Federal Reserve Chairman G. William Miller predicted yesterday that the economy will grow by only about one and a half percent this year while inflation will be in the "8 percent-plus range."
A mini-boom in sales to industry has caused some Carter administration officials, including Treasury Secretary W. Michael Blumenthal, to fear that the economy will not slow down as much as they had predicted, or as much as is needed to combat inflation. Blumenthal has urged President Carter to pot for more stringent budget and monetary policies to insure a slowdown.
In contrast, Miller, who earlier thought real output would rise by at least 2 percent this year, thinks the strength in industry will itself lead to more of an economic drop, but still not a recession.
Part of current industrial demand, Miller noted, is to build up inventories. That could be "troublesome later" when business has to reduce inventories in the face of softer sales.
The administration so far has not changed its January forecast of real growth of two and a quarter percent during 1979, and an inflation rate of 7.4 percent.
Miller, acknowledging that he and some administration officials, are interpreting the same economic statistics differently, said that there is no need to tighten monetary policy further at the present time.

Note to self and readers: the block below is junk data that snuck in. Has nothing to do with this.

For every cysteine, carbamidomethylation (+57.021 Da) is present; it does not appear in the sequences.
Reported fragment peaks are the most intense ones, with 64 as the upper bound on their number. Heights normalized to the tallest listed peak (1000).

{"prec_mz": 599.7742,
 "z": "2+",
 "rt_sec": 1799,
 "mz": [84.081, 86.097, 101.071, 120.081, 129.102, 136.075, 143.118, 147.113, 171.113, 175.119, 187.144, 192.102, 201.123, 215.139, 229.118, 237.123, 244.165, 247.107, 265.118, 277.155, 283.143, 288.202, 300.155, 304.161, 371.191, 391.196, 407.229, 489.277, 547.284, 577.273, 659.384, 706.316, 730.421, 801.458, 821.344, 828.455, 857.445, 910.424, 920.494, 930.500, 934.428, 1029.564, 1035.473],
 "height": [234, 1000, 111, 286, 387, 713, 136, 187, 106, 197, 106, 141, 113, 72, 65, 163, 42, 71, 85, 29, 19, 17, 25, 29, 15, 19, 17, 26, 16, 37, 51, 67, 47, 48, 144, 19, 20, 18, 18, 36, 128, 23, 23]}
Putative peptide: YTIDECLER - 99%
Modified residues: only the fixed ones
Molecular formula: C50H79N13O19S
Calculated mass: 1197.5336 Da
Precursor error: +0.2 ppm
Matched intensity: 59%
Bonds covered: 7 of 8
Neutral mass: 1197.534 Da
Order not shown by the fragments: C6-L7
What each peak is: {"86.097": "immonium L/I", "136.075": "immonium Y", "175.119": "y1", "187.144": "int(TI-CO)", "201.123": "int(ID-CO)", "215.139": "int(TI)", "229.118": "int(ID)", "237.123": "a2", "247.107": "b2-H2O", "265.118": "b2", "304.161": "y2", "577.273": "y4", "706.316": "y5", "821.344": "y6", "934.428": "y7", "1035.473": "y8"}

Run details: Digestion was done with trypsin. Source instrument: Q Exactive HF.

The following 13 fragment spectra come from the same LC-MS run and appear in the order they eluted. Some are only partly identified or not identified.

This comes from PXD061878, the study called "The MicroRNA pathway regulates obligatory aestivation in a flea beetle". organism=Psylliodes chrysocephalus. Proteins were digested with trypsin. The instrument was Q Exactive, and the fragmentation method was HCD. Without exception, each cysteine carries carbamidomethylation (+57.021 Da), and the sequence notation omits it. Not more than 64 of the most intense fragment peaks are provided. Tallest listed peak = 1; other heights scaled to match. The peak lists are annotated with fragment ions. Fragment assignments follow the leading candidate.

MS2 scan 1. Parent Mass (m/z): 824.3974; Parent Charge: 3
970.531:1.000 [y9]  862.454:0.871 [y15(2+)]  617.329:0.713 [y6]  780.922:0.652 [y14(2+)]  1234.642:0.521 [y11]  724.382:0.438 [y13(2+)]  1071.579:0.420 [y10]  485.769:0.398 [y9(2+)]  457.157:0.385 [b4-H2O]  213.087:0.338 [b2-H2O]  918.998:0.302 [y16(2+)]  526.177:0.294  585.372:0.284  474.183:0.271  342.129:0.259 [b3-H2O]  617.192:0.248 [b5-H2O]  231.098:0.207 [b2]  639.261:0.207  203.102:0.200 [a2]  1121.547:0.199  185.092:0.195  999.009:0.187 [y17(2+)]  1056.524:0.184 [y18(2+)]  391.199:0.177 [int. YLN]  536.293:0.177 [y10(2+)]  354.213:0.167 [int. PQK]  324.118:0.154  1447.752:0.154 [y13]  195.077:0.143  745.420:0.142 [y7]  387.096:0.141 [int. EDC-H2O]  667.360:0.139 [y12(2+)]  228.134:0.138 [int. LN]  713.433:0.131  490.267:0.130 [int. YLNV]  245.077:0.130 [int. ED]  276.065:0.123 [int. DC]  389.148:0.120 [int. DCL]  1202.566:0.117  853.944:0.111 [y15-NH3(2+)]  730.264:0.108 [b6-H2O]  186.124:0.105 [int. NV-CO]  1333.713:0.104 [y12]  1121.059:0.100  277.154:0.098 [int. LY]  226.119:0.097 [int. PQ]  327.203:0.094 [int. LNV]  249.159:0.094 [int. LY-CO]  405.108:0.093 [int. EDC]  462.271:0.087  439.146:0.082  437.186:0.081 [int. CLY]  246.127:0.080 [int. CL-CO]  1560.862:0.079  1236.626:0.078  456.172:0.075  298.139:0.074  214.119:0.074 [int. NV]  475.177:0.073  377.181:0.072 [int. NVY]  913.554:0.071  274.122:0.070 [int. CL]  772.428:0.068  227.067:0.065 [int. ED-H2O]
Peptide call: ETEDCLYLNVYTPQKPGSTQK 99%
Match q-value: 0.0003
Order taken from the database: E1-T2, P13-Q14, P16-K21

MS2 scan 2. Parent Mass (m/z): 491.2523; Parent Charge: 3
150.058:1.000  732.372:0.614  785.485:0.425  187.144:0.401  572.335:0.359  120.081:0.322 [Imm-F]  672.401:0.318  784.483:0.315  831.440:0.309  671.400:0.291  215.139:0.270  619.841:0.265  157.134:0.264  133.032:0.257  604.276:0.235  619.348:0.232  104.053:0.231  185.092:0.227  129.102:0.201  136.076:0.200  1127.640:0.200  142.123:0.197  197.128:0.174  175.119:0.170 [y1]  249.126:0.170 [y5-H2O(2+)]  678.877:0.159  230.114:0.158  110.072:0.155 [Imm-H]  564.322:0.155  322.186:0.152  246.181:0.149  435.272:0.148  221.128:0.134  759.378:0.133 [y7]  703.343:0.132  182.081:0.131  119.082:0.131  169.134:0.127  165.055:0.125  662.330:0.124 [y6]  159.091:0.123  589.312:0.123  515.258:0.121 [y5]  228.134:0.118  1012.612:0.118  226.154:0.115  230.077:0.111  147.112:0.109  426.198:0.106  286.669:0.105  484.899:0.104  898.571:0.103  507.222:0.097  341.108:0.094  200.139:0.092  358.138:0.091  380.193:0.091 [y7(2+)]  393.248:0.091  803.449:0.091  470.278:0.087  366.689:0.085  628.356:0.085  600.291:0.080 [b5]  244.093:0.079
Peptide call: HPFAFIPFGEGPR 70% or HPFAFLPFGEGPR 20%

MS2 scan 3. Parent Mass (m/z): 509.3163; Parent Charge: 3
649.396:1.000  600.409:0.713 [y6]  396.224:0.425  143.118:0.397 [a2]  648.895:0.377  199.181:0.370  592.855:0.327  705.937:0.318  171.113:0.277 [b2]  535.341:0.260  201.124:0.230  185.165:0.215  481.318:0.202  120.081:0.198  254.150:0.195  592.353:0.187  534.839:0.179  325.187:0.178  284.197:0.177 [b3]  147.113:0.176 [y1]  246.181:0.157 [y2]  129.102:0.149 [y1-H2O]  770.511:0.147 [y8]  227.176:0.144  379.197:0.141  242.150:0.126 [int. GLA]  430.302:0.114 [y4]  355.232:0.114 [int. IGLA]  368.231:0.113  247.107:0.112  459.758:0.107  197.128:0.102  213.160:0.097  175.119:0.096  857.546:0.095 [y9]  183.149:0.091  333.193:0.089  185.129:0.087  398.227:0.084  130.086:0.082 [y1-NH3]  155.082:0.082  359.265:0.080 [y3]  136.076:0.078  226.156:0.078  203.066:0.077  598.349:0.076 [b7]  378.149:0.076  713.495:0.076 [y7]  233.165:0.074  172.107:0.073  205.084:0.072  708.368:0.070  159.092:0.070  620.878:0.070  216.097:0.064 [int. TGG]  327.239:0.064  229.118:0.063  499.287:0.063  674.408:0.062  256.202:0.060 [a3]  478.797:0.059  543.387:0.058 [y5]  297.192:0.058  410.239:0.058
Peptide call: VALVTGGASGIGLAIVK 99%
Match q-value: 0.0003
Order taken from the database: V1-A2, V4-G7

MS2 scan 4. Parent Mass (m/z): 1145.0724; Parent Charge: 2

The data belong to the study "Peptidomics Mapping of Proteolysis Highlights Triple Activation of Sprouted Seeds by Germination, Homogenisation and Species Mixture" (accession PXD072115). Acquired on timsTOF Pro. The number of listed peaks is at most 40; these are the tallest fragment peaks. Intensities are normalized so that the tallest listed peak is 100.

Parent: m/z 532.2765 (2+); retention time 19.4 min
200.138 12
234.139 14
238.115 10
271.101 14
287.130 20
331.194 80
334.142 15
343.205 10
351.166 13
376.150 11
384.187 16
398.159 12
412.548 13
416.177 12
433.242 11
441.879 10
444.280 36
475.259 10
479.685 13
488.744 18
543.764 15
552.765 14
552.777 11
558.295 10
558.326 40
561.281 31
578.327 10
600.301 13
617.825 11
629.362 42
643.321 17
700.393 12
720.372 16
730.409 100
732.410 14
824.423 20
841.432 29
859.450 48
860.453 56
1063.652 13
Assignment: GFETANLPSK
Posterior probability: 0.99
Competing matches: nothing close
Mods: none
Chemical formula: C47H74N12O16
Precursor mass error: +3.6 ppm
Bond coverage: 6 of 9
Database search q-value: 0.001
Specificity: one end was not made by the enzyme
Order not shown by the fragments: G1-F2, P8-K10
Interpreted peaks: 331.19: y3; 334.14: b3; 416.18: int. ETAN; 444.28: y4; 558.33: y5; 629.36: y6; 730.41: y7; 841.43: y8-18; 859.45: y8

The Fed chairman said he expects the increase in output in the first quarter of the year to be at a 2 percent or so annual rate, compared to the boomy 6.9 percent rate of the fourth quarter of 1978.
"Those who predict a sharp snapback in April could be right," Miller said. But he expressed strong doubts that housing starts will recover all the ground lost since December when they fell from an annual rate of 2.1 million units to only 1.4 million in February.
Nor given recent high rates of inflation for food and energy does he expect retail sales to surge upward again soon.
But should those two sectors of the economy pick up again and the industrial boom continue, "we'll have trouble," Miller declared.
Earlier in the day, Miller told a breakfast meeting of the National Association of Manufacturers that in real terms, corporate profits are moderate. He said that profits should be viewed as a plus, and that his discussions with administration officials indicate they have a "pro profit" attitude.
Miller and the real criteria to gauge profits ought to be return on equity. That return last year, he said, was very modest and was lower than during years when inflation was lower.